To introduce the method of silent substitution we begin with an example from human color vision. Human color vision is trichromatic under daylight conditions, i.e., when rods do not participate: A color-normal observer can match the color appearance of any light using a combination of three primary lights (15). Under these conditions, it is assumed that only the three classes of cones participate in the color match; it follows that because three photoreceptors participate, three independent primary lights need to be used. It is impossible to match the activation of three photoreceptors in one condition using just two primary lights.
In general, to stimulate one class of photoreceptor classes out of NR photoreceptor classes while leaving the activation of the other NR−1 unchanged, at least NR primary lights (Np) are necessary. When NR = NP (i. e. there are as many primary lights as photoreceptor classes under consideration), there is only one algebraic solution to match the activation of the NR−1 photoreceptors under one set of settings for the NP lights to another other setting that will only stimulate the remaining photoreceptor class.
For the case of four photoreceptor classes in the human retina (three classes of cones and melanopsin), four lights are necessary to match the activation of cones and stimulate melanopsin. When including the rods, five lights are necessary to match the activation of cones and rods and stimulate melanopsin.
It is possible to have more primary lights than photoreceptors under consideration, i.e., NR < NP. This would for example be the case when there were, e.g., eight independent primaries and the retina to be studied was a human one. In that case, there are infinitely many solutions to match the activation of the NR−1 photoreceptors under one set of settings for the NP lights to any other setting that will only stimulate the remaining photoreceptor class. In practice, this is typically solved by implementing a numerical optimization which maximizes the contrast seen by the stimulated photoreceptor while setting a constraint to have no contrast on the unstimulated ones, and enforcing additional constraints on the optimisation.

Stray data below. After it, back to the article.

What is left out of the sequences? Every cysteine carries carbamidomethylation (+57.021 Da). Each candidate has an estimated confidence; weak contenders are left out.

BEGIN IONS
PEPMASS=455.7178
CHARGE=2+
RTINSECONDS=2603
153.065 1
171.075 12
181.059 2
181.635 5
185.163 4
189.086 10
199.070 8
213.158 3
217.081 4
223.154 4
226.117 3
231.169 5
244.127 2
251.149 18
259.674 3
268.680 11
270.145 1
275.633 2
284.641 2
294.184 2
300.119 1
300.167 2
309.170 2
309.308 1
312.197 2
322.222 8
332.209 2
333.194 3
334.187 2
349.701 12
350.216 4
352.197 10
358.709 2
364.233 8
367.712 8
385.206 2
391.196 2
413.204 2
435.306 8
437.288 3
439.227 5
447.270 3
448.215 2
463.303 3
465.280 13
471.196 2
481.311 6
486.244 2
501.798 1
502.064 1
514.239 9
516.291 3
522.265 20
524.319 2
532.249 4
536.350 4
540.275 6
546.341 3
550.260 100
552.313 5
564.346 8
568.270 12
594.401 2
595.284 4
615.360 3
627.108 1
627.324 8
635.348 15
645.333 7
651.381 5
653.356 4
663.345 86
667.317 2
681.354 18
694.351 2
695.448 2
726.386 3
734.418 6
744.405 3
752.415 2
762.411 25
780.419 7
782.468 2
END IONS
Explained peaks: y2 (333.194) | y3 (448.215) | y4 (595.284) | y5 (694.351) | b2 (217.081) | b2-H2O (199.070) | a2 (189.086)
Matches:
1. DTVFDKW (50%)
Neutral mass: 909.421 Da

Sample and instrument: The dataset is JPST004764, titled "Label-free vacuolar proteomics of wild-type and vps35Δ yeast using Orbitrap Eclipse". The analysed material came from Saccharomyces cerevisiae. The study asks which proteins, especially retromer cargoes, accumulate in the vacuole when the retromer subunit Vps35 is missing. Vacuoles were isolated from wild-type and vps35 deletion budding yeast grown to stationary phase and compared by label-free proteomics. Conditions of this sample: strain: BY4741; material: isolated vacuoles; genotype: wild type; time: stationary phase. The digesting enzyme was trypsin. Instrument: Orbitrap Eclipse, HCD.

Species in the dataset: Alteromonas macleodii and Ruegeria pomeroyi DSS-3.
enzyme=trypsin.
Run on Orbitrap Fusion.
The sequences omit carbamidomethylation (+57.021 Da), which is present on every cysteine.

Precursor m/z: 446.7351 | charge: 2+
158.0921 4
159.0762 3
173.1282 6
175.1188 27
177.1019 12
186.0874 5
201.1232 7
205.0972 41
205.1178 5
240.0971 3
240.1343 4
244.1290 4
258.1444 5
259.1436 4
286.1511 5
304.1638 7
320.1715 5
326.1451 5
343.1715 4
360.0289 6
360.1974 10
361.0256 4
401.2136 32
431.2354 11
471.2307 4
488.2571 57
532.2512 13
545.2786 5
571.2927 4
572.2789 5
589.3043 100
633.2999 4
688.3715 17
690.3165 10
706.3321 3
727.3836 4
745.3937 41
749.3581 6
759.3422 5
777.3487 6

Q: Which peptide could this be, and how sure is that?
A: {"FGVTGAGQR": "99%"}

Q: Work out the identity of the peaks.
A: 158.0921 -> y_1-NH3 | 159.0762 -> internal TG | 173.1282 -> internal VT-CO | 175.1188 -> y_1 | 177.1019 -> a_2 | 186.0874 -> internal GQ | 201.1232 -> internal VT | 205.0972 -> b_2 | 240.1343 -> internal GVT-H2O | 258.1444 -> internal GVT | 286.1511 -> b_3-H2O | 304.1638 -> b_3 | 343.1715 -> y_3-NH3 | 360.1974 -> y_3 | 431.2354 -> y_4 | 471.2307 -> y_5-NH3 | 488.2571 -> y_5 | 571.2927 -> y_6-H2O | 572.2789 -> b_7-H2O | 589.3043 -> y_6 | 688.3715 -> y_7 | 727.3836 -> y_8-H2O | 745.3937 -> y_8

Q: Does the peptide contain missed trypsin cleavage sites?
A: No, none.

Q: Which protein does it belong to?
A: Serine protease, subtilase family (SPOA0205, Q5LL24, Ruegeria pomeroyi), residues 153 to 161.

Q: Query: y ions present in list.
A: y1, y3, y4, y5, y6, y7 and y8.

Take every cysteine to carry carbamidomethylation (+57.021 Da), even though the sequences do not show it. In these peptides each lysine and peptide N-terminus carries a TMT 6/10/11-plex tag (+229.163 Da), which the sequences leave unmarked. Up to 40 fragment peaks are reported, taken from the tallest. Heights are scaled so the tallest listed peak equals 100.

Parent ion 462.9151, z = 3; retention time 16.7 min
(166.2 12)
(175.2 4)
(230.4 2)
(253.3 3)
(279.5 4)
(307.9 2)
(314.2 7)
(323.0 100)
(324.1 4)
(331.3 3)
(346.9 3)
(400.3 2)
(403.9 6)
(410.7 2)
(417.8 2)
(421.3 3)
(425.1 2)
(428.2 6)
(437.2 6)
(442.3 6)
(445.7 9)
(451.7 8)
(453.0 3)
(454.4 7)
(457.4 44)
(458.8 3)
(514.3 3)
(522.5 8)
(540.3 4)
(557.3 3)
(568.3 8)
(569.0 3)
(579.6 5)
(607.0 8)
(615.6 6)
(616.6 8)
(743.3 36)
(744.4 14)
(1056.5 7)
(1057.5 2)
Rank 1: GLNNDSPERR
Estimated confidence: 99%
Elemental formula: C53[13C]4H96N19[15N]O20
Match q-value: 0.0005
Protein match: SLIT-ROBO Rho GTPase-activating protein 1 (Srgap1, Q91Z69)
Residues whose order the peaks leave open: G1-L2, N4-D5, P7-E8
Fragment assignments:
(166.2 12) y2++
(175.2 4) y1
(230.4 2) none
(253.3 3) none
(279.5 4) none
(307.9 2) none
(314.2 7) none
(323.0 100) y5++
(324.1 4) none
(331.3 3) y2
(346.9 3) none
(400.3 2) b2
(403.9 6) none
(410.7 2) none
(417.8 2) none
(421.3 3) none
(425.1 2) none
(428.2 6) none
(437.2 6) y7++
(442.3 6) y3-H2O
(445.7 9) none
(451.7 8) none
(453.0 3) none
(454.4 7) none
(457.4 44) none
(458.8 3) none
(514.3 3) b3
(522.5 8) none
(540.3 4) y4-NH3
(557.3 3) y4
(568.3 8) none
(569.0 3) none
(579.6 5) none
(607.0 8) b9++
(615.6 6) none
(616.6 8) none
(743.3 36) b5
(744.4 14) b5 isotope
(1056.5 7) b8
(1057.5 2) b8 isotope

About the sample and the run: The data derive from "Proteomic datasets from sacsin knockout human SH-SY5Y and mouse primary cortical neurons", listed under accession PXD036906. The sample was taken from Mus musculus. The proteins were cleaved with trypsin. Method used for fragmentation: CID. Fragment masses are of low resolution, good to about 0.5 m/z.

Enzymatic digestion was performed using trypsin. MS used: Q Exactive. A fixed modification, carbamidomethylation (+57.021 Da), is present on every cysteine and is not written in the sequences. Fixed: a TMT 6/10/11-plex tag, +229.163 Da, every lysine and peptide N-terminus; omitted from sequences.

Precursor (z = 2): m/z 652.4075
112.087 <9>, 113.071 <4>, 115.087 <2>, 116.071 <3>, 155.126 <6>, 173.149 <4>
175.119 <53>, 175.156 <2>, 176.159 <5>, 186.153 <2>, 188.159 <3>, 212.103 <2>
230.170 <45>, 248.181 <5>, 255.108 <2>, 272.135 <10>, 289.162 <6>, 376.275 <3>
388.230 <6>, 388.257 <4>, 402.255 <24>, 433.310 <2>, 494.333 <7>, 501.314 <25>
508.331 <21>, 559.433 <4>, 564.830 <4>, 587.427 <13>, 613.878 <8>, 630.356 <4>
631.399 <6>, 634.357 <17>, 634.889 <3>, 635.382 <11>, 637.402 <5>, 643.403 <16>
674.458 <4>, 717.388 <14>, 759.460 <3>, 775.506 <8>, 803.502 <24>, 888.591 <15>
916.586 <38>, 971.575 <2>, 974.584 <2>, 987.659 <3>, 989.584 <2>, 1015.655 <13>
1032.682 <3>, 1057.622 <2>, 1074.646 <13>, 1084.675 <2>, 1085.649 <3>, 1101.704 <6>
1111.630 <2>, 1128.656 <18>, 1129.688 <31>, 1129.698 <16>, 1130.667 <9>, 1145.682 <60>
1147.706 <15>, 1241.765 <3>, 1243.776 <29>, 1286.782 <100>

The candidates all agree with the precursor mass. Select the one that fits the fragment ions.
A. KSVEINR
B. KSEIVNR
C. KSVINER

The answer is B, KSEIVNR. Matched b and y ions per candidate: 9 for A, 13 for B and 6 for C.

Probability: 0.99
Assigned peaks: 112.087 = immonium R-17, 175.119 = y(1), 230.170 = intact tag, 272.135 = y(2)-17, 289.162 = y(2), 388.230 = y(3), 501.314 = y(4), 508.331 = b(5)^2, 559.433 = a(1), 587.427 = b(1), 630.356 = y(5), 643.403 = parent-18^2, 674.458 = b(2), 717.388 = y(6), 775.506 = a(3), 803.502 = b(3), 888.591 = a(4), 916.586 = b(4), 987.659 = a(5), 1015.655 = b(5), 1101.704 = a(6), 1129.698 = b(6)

The term contrast refers to a specific quantity, which is the fractional difference of activation of a photopigment around a background:
Intuitively, when the light-adapted background activates a given photoreceptor by some amount, e.g., 100 (arbitrary units), and the modulation activates it by a higher amount, e.g., 120 (arbitrary units), the contrast in that case would be 0.2 or 20%. Contrast can be specified either as fractions or as percentages.
An Intuitive Example
We now describe an example case for the method of silent substitution corresponding to the stimuli used in Spitschan, Jain, Brainard and Aguirre (16). These authors used a calibrated spectrally tuneable light source that modified the output of a broadband Xenon arc lamp using a digital micromirror device (DMD) to produce, effectively, arbitrary spectral power distributions. While this is a special case of light sources, most experimenters have used a set of discrete lights, the intensities of which are controlled to produce silent substitution stimuli. The goal is to produce two lights with spectral power distributions that do not differ in the amount they activate the cones, and only yield a change in the amount they activate melanopsin. Such pairs of stimuli are also called metamers–they are indistinguishable to the cones, despite having different spectral power distributions. In this example, we ignore the rods.